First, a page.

DiscussionI. Zarr's ContentionsA. Improper comment on post-arrest silence
Zarr contends the prosecutor improperly commented on his post-arrest silence. Zarr objects to the last two questions during the following exchange on cross-examination:
“Q. OK. You were arrested at about midnight on, of [sic] that night, weren't you?
“A. Yes, sir.
“MR. LEVY: Object. It's beyond the scope of the direct examination?
“THE COURT: If it pertains to possible statements.
“MR. RAPER: It does, Your Honor.
“THE COURT: I will permit it on the issue of credibility, believability.
“Q. (By Mr. Raper) You made a statement—you were transported to the jail by Officer Mateer, were you not?
“A. Yes, sir, if that's his name. Officer—I'm not sure what his name was.
“Q. He was the only uniformed—whoops. Actually, I'm—Yeah. It doesn't really matter, It was Deputy Mateer. And while you're in that car, you made a spontaneous statement to Deputy Mateer, didn't you?
“A. Yes, sir, I did. I made several of them.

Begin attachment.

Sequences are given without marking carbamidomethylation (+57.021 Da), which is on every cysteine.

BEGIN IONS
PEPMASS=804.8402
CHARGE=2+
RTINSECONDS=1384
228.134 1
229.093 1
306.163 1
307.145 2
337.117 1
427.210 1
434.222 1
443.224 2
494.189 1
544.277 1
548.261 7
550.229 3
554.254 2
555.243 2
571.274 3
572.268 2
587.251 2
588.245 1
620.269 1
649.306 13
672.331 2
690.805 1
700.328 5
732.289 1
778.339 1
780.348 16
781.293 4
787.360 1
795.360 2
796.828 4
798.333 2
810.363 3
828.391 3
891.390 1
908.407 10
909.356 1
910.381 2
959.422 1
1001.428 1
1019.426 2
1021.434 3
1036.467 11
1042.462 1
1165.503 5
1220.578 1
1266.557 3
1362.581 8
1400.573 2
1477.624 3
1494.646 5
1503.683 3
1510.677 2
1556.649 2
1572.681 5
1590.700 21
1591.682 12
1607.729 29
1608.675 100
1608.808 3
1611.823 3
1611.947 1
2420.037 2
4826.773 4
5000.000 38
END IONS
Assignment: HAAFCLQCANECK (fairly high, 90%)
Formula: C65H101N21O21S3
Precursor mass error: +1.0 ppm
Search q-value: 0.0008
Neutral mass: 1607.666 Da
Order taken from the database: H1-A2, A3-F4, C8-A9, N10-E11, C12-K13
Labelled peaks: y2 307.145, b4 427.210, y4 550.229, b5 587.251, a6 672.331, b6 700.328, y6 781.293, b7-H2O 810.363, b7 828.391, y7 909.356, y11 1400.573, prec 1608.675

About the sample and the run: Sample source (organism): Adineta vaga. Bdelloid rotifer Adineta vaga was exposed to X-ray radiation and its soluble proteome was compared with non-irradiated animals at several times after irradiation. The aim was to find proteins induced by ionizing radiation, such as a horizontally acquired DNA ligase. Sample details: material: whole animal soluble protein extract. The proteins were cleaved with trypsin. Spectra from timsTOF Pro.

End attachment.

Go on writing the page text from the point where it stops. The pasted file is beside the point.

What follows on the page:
“Q. But you never told Deputy Mateer what you're telling us in court today?
“MR. LEVY: I object to the form of that question.
“THE COURT: Sustained. The form is improper. It calls for a conclusion in the form present.
“Q. (By Mr. Raper) You never told Deputy Mateer that your car had ran out of gas up on Bruener Drive?
“MR. LEVY: I object to the question. I'd like to approach the bench.
“THE COURT: Sustained.”
Zarr's trial counsel moved for a mistrial on the ground that the prosecutor's questions implied Zarr had failed to offer any explanation at the time of his arrest. The trial court held a hearing outside the presence of the jury. The prosecutor explained that he was trying to elicit a spontaneous statement Zarr made to the arresting officer, before a Miranda 2 warning was given. (“You've got the wrong guys. We didn't rob or beat anybody.”)